We had a new visitor, in the shape of Annie Wheeler , who had been waiting very patiently for her turn to come. She sang un-accompanied with her first song, 'Let no man steal your thyme' , and then with guitar to give us The Fureys' 'Steal away'. Annie has contacts in the village, so we will be seeing her again.
Penny Payne had also been very patient in waiting to come up and sing us some 'Blues', in her great style, backed by John and Terry, and a neat version of Prince's 'Purple rain'. -- Nice.
Following on from the fanciful notion of some kind of link between us and Europe, we had another song in German, from Renata ,'Lilly Marlene' ,with Simon on guitar. Nicely done, but I couldn't help myself from thinking about 'Rene and Renata' from years ago ,and their song 'Save your Love my Darling, save your Love'. Sorry!
Having had four ladies in a row on the list, it was time to have some 'Blokes' back on, so Chris and John took to the floor again to do Chris' song 'Toast for one'. This made me feel hungry.
Another welcome return for one more song from Terry Lees, and then, joined by Simon and John the evening came to an end with a toe -tapping rendition of 'Oh Suzanna' (With Banjo/ guitar) ! (Yee- Hahh)!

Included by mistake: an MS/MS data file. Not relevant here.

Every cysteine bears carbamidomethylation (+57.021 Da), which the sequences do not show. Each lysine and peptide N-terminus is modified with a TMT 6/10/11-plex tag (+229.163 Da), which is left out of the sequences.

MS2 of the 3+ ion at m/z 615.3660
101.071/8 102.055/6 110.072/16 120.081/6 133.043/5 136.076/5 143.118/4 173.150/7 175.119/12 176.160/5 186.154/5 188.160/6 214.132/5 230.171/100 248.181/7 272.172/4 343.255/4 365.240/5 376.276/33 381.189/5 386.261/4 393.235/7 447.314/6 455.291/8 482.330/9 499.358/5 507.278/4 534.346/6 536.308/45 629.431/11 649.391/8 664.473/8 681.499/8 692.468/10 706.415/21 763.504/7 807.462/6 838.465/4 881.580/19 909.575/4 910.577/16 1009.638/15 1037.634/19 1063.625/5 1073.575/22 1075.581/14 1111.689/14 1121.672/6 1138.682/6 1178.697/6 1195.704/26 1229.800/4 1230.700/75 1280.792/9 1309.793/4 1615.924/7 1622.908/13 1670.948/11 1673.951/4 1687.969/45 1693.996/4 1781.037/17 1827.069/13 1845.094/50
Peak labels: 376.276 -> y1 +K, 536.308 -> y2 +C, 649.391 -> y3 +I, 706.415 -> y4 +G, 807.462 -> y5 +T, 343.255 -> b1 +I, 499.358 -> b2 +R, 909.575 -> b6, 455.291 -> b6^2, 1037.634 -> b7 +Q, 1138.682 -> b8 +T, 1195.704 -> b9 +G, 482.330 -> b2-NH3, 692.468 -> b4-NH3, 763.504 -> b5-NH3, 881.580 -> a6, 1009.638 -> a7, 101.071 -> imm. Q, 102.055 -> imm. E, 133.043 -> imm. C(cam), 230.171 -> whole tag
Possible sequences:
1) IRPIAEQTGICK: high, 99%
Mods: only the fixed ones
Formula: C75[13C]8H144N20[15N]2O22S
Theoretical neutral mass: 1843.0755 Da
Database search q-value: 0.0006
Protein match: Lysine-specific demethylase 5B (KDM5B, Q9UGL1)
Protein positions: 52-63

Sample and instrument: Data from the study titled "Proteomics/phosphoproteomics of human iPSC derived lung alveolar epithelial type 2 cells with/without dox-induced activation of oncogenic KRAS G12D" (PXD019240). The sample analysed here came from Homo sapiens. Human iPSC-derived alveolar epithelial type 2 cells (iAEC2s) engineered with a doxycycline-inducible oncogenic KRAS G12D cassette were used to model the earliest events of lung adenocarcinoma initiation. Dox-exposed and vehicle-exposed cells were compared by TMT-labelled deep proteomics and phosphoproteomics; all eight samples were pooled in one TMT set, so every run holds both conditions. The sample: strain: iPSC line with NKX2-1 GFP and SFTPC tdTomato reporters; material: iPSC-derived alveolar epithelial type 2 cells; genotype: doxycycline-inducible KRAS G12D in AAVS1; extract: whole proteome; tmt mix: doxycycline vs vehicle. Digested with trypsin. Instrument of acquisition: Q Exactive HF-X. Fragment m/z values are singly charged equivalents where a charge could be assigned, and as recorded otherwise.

Having got warm through the evening, we all went off into the cold and frosty night
Thank you to Simon for setting up the equipment at lunchtime. Did he have a beer? -- And thanks to everyone who came tonight, and come again next time for The Christmas Party, hosted by John Oddie, with special guests 'The Conspirators' .
Well the world has survived the week since the momentous news that the Donald is now the most powerful man on the planet. Back at the Six Bells it was business as usual, no mass extinction here.
The joy of any folk & blues night is that you have no idea who will turn up or what they will do. This was a particularly good night,
Mike brought Andy, Duncan and Monica along, we had a new talent in the form of Jeff to appreciate, Dr Mark made one of his flying visits and Ray turned up to take photos (thanks Ray - see above). Clive ran the desk without issues, Jim and Pete came up with a stunning new song, Derry played the Moonlight Sonata and Ella was her usual helpful and industrious self. Whats not to like?